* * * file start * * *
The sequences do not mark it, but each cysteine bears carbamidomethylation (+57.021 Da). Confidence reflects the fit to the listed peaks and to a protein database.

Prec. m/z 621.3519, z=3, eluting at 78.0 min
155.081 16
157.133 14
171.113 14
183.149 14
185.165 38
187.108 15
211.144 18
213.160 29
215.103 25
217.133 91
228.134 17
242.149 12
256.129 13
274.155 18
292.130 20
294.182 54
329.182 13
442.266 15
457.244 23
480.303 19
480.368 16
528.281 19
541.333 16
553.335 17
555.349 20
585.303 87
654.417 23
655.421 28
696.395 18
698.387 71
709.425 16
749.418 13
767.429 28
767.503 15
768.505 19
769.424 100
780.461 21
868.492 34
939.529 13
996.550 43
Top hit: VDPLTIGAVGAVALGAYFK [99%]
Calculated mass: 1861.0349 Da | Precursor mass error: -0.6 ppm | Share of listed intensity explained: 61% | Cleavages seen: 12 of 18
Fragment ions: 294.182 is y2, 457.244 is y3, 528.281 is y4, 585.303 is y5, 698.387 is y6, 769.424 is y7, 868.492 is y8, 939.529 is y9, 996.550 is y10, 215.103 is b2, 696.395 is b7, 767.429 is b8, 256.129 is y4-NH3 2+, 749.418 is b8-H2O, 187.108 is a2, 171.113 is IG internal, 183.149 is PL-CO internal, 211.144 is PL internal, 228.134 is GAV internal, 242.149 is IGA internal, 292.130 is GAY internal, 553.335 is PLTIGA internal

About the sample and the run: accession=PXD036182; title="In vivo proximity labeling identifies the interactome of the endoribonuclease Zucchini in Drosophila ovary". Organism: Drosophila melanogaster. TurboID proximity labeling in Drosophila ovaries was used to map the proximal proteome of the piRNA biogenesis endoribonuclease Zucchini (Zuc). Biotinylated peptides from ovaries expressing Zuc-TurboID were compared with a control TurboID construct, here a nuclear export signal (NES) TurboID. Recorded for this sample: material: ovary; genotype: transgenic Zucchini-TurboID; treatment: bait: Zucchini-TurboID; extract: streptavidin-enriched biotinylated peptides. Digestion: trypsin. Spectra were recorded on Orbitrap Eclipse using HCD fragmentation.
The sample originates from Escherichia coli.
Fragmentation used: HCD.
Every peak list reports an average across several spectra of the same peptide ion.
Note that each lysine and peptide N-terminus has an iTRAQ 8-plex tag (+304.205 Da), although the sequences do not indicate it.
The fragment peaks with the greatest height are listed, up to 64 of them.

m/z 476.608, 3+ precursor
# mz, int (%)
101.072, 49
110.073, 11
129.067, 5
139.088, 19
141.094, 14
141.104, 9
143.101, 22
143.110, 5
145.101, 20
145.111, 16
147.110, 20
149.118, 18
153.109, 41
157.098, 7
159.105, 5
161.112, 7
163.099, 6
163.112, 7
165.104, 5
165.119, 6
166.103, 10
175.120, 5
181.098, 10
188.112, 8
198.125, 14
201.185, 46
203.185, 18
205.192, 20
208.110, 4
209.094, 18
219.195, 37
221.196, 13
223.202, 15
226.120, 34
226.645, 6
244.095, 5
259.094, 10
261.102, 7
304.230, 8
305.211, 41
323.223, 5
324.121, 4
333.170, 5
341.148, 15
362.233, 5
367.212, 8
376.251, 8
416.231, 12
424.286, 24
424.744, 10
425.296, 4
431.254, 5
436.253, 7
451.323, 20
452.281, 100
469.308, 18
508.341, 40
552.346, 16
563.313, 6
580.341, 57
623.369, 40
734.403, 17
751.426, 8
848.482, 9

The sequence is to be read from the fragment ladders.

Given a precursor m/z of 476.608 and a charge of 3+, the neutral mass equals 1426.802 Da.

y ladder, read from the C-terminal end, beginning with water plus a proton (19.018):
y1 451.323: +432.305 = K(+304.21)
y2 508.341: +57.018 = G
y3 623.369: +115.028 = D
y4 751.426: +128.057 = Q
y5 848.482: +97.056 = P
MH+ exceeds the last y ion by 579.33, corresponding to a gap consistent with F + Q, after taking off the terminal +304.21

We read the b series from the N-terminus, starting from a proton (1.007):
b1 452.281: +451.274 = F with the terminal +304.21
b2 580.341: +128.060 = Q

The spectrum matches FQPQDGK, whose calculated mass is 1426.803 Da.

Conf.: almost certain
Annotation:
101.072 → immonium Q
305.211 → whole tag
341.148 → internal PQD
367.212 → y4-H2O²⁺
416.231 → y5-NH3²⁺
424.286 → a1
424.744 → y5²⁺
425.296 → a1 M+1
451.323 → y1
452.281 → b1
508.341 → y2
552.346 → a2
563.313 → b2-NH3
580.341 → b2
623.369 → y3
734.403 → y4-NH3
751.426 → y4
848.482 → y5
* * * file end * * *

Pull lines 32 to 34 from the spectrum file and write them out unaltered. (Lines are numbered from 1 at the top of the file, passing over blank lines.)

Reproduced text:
698.387 71
709.425 16
749.418 13